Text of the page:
In this article, originally published on GovDataDownload, Kim Garriott, Chief Innovation Officer, Healthcare at NetApp, commented on data interoperability and its impact on healthcare. Garriott said that data standardization is important in creating trust among systems. The COVID-19 pandemic has created a large opportunity to explore data standardization and interoperability.
COVID-19 vaccine rollouts continue around the world, and the GovDataDownload team is looking closely at how data powers those efforts. Data agility, accessibility, and scalability all contribute to building an effective vaccine deployment approach. This massive opportunity for data management technologies prompted the discussion around important lessons learned in public health during the pandemic, specifically around the crucial role of data standardization and interoperability.
We connected with Kim Garriott, Chief Innovation Officer, Healthcare at NetApp, to learn more about how data interoperability impacts the world of public health, the challenges experts are facing with it right now, and why it’s so critical in data standardization initiatives and the general effort around promoting trust in data.
According to Garriott, data standardization plays a pivotal part in data achieving its true potential. A lack of standardization fuels the ongoing challenge of data mistrust, a big wrench in the application of data in public health. A lack of data standardization also directly impacts the artificial intelligence and machine learning algorithms on which health data experts are heavily leaning to effect change in their respective areas of research.
“AI will fulfill the promise to transform our work, but we can’t forget that it has to be taught,” Garriott explained. “This is why we must adopt and consistently apply both data and data interoperability standards. Ultimately, this will also lead us to having a greater trust in our data.”
It stands to reason that a greater pool of data to work from, made available through increased interoperability, would better inform AI and ML algorithms. In turn, it would offer a more robust set of information for health experts, creating a more holistic image of the information captured. Garriott also pointed out that data standardization, coupled with the power of AI, would increase the value of legacy data to continue building that holistic image by more effectively integrating it with new data.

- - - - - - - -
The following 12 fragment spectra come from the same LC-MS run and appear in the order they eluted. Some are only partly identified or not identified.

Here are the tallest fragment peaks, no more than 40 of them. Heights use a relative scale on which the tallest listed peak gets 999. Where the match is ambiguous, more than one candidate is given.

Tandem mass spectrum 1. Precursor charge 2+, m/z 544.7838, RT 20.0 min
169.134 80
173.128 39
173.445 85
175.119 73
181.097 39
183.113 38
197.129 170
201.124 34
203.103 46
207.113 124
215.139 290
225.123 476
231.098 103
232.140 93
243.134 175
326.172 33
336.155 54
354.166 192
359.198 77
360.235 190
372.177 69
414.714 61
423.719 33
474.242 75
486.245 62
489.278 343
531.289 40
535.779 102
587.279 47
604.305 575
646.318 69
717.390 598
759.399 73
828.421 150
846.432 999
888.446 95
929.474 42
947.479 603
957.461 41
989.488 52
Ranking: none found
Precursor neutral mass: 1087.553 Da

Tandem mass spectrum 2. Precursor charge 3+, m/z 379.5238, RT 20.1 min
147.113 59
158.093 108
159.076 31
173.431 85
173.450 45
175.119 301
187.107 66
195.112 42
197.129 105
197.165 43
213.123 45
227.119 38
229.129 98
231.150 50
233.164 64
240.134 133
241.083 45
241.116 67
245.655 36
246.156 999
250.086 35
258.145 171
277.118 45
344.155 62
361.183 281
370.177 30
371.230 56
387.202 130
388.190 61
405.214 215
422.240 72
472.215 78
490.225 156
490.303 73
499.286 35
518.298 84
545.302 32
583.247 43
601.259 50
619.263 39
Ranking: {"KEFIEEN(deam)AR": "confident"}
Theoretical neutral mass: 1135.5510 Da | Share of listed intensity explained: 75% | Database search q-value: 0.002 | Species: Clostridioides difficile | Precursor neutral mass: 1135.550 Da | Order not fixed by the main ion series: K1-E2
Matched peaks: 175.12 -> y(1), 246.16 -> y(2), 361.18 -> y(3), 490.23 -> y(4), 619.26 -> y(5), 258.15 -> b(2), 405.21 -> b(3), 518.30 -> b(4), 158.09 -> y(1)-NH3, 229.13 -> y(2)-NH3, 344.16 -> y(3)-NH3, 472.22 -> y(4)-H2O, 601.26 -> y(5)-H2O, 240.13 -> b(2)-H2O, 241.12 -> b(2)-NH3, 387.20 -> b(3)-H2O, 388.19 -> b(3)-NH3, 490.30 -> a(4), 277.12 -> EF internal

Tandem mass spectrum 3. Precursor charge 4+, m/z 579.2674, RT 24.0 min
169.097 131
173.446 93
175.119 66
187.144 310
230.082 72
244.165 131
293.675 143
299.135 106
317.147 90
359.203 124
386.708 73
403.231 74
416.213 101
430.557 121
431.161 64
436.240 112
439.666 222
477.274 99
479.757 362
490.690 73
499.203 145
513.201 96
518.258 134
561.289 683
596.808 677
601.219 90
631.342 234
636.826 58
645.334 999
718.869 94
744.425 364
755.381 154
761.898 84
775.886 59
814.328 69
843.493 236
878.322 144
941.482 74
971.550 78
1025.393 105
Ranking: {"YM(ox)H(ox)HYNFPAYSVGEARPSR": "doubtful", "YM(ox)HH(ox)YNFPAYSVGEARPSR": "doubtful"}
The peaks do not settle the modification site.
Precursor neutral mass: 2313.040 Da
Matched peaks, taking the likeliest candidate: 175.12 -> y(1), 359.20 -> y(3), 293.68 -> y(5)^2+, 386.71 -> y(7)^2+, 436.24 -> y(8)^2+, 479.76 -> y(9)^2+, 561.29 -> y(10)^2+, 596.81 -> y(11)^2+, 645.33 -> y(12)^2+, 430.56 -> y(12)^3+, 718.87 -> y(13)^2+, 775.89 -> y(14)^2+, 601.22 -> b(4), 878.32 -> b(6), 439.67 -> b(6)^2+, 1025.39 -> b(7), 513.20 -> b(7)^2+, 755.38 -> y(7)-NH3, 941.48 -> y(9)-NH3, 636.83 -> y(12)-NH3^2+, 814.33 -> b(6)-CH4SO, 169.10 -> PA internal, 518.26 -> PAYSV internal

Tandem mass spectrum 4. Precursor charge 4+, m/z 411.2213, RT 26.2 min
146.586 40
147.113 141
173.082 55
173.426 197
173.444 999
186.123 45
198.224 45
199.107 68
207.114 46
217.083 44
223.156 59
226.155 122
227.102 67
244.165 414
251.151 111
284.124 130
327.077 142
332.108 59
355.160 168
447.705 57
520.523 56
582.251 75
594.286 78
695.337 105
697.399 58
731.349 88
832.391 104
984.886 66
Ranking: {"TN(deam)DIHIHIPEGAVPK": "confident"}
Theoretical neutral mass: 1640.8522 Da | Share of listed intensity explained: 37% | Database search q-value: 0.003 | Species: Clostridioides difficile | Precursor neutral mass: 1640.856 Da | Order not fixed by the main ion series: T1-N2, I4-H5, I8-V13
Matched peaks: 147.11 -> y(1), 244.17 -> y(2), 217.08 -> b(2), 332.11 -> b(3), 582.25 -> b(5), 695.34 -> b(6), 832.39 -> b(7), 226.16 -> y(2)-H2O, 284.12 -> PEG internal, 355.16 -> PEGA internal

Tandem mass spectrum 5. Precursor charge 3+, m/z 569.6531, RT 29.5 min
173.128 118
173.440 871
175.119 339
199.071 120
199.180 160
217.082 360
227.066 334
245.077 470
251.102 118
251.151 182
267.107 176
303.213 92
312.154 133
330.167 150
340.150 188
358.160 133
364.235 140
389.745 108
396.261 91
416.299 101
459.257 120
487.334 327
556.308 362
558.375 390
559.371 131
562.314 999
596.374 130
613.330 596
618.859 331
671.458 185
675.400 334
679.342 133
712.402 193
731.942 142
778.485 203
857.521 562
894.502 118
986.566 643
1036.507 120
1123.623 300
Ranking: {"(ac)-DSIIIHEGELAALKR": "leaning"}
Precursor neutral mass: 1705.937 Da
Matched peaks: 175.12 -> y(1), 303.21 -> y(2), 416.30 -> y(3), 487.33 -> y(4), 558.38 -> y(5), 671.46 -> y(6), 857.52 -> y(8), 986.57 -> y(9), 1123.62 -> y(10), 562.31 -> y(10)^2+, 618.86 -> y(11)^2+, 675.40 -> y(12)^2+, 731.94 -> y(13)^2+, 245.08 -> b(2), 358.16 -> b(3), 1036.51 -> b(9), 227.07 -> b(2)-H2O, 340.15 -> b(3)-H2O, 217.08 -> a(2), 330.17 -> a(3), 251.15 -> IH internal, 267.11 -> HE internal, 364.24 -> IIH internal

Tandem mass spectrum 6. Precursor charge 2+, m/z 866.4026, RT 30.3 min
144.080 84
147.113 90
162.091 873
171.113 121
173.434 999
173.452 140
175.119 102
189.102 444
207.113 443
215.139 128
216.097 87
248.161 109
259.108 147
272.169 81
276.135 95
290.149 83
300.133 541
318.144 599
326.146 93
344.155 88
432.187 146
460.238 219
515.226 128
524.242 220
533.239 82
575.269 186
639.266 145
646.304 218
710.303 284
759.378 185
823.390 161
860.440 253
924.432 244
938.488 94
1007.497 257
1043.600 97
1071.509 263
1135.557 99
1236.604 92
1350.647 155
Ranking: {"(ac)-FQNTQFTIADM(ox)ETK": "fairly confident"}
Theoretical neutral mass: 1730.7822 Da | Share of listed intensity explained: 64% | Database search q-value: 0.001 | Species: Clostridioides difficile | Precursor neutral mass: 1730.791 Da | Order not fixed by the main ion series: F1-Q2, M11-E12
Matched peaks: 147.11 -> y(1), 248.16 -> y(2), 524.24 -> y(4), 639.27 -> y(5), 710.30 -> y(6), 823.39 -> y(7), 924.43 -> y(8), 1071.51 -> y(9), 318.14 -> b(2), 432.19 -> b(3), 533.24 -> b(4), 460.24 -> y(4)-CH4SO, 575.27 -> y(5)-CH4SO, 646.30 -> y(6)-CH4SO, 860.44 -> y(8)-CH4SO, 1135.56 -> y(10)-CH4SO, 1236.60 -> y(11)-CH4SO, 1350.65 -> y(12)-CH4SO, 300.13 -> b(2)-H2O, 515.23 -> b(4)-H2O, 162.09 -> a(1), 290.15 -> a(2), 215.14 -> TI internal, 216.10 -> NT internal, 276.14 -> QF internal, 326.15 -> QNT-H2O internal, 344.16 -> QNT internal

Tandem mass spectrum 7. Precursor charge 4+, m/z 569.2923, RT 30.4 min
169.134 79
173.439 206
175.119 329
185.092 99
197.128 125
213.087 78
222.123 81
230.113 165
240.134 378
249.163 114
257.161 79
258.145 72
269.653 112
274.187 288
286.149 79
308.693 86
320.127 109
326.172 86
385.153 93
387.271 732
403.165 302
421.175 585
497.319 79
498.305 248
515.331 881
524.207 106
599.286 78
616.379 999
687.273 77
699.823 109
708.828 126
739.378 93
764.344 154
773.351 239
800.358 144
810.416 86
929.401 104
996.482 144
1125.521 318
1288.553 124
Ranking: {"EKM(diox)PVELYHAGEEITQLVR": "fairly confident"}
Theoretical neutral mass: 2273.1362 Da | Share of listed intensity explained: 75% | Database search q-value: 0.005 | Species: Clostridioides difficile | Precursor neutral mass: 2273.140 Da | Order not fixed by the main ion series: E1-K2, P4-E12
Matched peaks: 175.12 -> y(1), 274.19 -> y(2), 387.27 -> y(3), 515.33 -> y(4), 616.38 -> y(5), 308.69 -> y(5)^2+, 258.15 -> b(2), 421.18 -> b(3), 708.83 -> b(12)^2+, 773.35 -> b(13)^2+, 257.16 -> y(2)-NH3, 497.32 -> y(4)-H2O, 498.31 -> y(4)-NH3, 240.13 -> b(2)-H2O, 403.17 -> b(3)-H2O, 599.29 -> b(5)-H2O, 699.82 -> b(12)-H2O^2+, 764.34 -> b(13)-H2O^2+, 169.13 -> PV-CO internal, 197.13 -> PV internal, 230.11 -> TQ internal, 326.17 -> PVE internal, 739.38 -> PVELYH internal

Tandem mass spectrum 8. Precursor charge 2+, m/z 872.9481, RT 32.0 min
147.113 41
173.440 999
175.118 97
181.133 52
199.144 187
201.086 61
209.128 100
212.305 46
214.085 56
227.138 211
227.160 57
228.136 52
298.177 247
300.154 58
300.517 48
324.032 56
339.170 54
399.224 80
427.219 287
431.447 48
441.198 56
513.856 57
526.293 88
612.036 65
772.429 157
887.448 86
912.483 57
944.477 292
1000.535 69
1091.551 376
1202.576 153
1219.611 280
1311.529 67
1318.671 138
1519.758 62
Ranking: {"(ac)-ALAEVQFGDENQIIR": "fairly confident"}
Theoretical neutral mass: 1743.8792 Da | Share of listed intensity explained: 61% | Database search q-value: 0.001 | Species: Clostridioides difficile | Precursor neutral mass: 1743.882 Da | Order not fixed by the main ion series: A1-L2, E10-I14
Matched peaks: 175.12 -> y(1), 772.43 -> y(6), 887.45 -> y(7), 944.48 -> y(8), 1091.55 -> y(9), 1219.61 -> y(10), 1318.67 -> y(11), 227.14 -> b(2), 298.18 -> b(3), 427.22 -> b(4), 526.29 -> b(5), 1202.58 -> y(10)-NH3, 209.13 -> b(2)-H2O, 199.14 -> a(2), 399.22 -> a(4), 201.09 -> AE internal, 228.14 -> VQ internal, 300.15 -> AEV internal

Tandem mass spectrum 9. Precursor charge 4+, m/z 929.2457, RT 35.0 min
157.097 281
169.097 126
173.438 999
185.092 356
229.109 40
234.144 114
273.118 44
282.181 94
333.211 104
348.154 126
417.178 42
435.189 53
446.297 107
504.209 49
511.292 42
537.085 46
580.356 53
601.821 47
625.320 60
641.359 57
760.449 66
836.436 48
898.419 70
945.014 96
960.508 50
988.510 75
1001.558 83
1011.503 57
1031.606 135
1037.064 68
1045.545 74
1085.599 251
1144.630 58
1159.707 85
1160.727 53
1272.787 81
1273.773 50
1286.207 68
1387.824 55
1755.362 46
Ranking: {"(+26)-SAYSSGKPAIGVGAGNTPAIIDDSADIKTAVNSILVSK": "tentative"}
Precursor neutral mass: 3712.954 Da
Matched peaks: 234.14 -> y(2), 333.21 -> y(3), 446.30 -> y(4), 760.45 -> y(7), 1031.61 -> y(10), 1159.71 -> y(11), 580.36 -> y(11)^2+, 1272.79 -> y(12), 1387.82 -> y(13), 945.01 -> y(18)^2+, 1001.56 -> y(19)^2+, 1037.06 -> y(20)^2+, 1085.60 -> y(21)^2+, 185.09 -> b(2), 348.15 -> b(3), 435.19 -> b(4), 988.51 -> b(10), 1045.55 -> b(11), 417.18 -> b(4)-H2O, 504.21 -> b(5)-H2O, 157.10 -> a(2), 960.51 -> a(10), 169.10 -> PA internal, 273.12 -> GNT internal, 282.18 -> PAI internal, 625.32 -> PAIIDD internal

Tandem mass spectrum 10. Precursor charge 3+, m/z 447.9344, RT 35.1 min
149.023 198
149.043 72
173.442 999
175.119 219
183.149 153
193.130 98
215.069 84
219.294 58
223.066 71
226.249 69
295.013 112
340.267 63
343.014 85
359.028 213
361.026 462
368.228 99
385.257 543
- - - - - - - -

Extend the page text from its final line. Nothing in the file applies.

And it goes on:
“The data that already exists in our healthcare systems has strong and compelling intrinsic value, including financial value,” Garriott remarked. “So as data experts in that field, we are tasked with figuring out how to standardize it and normalize it so it can actually be used. On top of that, we need to find a cost-effective way to do that.” Garriott thinks an effective approach to alleviate this challenge is through the standardization of ontology, or the formal naming and definition of data elements. This approach would create a single plane from which data scientists can work and would build the bridge between new and legacy data.
While Garriott admits this is a tall order, the chasm of classification between legacy data and new data is only going to grow. Garriott warned that AI and ML cannot be seen as the panacea for integrating them either when those algorithms are not properly conditioned to work from the same parameters across different data sets.
It’s understood that the challenges that come with making sense of these mountains of data exist in both the public and private healthcare sectors. But Garriott thinks the public sector should look to the private sector when it comes to their approach to data capture and the methods used to share data. This is an issue that simultaneously stems and sows data mistrust.
“One of the challenges that we have across public health is that there is a lack of trust of the information that is being shared, if it’s being shared at all,” she said. “We do not have strong mechanisms in place to share data between our own agencies within public health, let alone have the appropriate APIs or interfaces with state and private sector to effectively gather and utilize data.”
This is where the importance of data standardization and interoperability, powered by a comprehensive data sharing platform, comes into play. Garriott explained that establishing a platform and a series of standard best practices in its operation will promote both a stronger trust of data as well as a more transparent and powerful data set at the disposal of medical research professionals.
“It’s a really exciting time as people are working to solve for these problems,” Garriott concluded. “They just need to have the right tools in their toolbelt to get the job done. At the most basic level, one of those tools includes interoperability via data standardization.”
To learn more about data sharing platforms being utilized by healthcare organizations, click here.
This article was originally published on GovDataDownload on February 17, 2021